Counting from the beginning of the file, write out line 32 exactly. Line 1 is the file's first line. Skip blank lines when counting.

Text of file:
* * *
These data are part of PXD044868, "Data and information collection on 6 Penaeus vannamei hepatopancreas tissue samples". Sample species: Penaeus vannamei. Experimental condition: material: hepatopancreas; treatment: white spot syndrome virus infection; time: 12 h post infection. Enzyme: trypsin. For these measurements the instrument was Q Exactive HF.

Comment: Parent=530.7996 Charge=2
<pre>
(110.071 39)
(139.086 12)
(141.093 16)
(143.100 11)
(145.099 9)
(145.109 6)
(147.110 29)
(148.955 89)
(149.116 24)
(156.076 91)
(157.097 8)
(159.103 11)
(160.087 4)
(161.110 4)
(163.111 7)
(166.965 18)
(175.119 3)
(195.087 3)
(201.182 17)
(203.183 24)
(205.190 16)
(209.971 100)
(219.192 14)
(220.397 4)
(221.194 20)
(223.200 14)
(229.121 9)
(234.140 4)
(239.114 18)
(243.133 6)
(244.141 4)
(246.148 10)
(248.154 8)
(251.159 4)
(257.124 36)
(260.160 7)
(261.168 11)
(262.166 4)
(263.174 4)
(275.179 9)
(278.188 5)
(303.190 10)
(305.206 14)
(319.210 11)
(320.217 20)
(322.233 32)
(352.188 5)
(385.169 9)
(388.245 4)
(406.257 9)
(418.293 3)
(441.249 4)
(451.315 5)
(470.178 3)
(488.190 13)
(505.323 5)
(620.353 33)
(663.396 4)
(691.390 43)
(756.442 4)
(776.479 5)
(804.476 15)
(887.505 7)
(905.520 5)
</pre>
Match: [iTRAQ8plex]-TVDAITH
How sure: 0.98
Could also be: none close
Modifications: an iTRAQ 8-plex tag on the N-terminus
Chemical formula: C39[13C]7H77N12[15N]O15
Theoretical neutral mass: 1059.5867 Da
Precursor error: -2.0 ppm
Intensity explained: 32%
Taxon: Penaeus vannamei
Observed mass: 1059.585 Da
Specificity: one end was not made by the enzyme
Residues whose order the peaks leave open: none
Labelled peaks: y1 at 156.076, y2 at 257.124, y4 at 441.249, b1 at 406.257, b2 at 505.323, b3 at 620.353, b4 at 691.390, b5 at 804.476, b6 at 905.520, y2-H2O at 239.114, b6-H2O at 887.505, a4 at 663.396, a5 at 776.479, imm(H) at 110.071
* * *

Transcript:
(239.114 18)